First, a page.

Figure 5

Suitability map for MAR spreading methods in Geropotamos basin; (a) Scenario; 1 (b) Scenario 2 considering Distance to Faneromeni dam; (c) Scenario 3 considering Distance to Geropotamos river; (d) Scenario 4; blue dot denotes the dam location.

Close modal

Scenario 1: 6H + R + 3GL + 5Sl + 4So + LU

Scenario 2&3: 5H + R + 3GL + 6Sl + 3So + LU + 6D

Scenario 4:5H + R + 3GL + 7Sl + 3So + LU + 6D.F + 6D.G

where H is the Hydrogeology Map, R is the Rainfall Map, GL is the Groundwater Level Map, Sl is the Slope Map, So is the Soil texture Map, LU is the Land Use Map, D.F is the Distance to Faneromeni dam Map, D.G is the Distance to Geropotamos river Map.

The suitability maps for the different scenarios resulting from the GIS-MCDA (Figure 5) indicate:

  • for scenario 1 (Figure 5(a)), the highest suitability for MAR spreading methods in Geropotamos basin covers the western part and some areas in the central part of the region (Agios Ioannis, Petrokefalo, Kousses, Vagionia, Choustouliana, Platanos, Mitropoli, Kappariana). This result is logical as the slope in this area is small, the hydraulic conductivity is high, the rainfall is limited and the GL is low.

  • for scenario 2 (Figure 5(b)), the highest suitability for MAR spreading methods in Geropotamos basin covers the western part of the region (Agios Ioannis, Mires, Kalivia, Kappariana). As in scenario 1, in scenario 2 the result is logical for the same reasons, with the difference that in scenario 2, the appropriate areas were reduced due to the criterion of distance from the dam of Faneromeni. The dam is located northwest of the study area (blue circle, Figure 5(b) and 5(d)); therefore, the areas to the east are not suitable as they are in scenario 1.

  • for scenario 3 (Figure 5(c)), the highest suitability for MAR spreading methods in Geropotamos basin covers the western part and some areas in the central part of the region (Agios Ioannis, Mires, Petrokefalo, Platanos, Dionysi, Stavies, Kasteli, Mitropoli, Flathiakes, Vagionia), particularly around the Geropotamos River. The result of scenario 3 is very similar to that of scenario 1, in terms of the most suitable areas, with the difference that in scenario 3 the most suitable areas around the river Geropotamos have increased.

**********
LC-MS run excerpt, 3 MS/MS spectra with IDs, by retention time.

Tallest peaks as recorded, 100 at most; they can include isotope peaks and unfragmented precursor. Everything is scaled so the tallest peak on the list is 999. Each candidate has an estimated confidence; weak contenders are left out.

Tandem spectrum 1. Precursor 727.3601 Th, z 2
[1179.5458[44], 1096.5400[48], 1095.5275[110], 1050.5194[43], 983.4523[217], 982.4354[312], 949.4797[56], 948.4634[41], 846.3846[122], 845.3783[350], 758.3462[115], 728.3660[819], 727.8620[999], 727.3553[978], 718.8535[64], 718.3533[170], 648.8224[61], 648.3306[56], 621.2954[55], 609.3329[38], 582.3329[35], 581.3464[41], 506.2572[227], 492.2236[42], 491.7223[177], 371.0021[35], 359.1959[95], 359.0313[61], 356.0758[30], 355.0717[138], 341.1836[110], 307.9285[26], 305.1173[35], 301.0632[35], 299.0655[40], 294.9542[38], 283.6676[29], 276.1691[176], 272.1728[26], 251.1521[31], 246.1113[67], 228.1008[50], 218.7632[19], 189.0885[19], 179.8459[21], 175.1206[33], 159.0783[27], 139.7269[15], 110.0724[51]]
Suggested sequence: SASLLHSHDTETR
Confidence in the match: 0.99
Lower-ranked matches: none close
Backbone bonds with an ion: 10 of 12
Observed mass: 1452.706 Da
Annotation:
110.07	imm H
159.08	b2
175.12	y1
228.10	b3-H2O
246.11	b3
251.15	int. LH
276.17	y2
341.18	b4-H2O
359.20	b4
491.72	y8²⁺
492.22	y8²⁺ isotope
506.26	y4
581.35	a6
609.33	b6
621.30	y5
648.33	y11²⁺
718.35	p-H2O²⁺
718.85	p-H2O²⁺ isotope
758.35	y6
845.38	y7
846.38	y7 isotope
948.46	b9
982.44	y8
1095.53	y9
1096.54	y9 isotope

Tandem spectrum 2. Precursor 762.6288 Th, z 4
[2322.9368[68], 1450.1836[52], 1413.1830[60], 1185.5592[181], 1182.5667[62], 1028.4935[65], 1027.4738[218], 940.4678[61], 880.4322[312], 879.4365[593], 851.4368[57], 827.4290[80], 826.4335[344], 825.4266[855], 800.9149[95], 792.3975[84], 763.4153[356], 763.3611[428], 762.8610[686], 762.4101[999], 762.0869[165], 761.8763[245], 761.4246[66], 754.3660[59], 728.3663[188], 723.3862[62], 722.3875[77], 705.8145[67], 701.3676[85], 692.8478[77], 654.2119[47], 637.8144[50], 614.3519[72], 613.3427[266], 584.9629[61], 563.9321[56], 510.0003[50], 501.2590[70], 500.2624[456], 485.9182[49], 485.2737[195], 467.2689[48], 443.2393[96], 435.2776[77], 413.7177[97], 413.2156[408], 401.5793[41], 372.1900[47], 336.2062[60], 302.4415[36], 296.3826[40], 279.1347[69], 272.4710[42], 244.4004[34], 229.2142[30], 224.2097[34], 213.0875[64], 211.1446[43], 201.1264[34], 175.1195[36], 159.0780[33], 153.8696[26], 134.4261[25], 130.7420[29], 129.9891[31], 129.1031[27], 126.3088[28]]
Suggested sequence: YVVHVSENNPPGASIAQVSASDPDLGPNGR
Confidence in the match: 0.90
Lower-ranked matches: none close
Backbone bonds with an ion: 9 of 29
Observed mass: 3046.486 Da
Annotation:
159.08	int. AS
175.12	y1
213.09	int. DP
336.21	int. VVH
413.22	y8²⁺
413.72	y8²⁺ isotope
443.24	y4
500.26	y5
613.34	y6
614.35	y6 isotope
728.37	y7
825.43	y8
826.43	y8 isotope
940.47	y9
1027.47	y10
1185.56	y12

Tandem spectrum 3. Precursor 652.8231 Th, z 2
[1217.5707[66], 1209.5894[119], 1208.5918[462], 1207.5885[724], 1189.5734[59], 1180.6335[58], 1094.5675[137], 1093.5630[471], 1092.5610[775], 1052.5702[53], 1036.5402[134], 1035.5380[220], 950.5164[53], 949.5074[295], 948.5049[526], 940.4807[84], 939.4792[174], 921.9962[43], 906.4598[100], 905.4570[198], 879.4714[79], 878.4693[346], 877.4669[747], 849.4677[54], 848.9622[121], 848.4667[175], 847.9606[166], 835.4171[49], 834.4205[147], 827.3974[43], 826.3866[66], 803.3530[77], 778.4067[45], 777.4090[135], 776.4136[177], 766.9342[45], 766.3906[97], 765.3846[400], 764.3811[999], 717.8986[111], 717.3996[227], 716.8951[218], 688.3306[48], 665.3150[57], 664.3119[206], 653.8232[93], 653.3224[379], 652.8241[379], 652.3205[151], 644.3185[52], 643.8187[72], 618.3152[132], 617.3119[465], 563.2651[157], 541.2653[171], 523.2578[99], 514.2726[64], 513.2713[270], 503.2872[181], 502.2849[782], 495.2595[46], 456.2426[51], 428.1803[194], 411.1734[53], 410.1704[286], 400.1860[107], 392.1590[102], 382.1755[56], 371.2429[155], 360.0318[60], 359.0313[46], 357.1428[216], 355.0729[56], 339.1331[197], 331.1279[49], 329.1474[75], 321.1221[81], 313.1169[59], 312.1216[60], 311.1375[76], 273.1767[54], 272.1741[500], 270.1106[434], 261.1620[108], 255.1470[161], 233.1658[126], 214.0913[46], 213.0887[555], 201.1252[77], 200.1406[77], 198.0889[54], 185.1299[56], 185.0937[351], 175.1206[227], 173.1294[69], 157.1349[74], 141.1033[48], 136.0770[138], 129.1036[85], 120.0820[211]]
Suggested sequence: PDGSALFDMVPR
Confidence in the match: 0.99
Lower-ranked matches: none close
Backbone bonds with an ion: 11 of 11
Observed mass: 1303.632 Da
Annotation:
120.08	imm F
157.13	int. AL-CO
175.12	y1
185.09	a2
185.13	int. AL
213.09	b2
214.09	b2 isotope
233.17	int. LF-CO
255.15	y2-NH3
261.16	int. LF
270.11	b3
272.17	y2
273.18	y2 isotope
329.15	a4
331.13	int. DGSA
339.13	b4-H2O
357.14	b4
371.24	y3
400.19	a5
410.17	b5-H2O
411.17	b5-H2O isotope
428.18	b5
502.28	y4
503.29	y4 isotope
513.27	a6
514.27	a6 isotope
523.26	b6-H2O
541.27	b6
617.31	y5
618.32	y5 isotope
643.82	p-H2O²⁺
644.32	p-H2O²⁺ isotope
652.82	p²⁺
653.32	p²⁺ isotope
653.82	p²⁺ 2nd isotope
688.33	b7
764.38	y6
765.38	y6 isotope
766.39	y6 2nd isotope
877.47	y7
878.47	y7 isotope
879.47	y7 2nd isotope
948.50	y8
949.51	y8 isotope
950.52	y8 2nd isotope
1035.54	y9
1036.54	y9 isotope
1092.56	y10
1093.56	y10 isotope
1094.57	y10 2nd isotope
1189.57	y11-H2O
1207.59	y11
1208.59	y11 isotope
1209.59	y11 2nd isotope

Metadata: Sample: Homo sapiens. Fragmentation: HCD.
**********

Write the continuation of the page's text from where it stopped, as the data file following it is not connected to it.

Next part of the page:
• for scenario 4 (Figure 5(d)), the highest suitability for MAR spreading methods in Geropotamos basin covers the western part of the region (Agios Ioannis, Kalyvia, Mires). The most suitable areas in scenario 4 are almost common with those of scenario 2. This is logical as looking at the maps of scenario 2 and scenario 3, we notice that they have some parts in common in which the suitability is greatest. Table 8 shows the results of the four scenarios.

Table 8

Results

ScenarioCriteria combinationSuitable areas
6H + R + 3GL + 5Sl + 4So + LU Agios Ioannis, Petrokefalo, Kousses, Vagionia, Choustouliana, Platanos, Mitropoli, Kappariana 
5H + R + 3GL + 6Sl + 3So + LU + 6D Agios Ioannis, Mires, Kalivia, Kappariana 
5H + R + 3GL + 6Sl + 3So + LU + 6D Agios Ioannis, Mires, Petrokefalo, Platanos, Dionysi, Stavies, Kasteli, Mitropoli, Flathiakes, Vagionia 
5H + R + 3GL + 7Sl + 3So + LU + 6D.F + 6D.G Agios Ioannis, Kalivia, Mires 
ScenarioCriteria combinationSuitable areas
6H + R + 3GL + 5Sl + 4So + LU Agios Ioannis, Petrokefalo, Kousses, Vagionia, Choustouliana, Platanos, Mitropoli, Kappariana 
5H + R + 3GL + 6Sl + 3So + LU + 6D Agios Ioannis, Mires, Kalivia, Kappariana 
5H + R + 3GL + 6Sl + 3So + LU + 6D Agios Ioannis, Mires, Petrokefalo, Platanos, Dionysi, Stavies, Kasteli, Mitropoli, Flathiakes, Vagionia 
5H + R + 3GL + 7Sl + 3So + LU + 6D.F + 6D.G Agios Ioannis, Kalivia, Mires 

The present study used the GIS-MCDA method to identify suitable sites for implementing MAR type spreading method in Geropotamos basin. If we consider all the factors assessed in the study area at the locations where the suitability is greater for each scenario separately, we observe the following: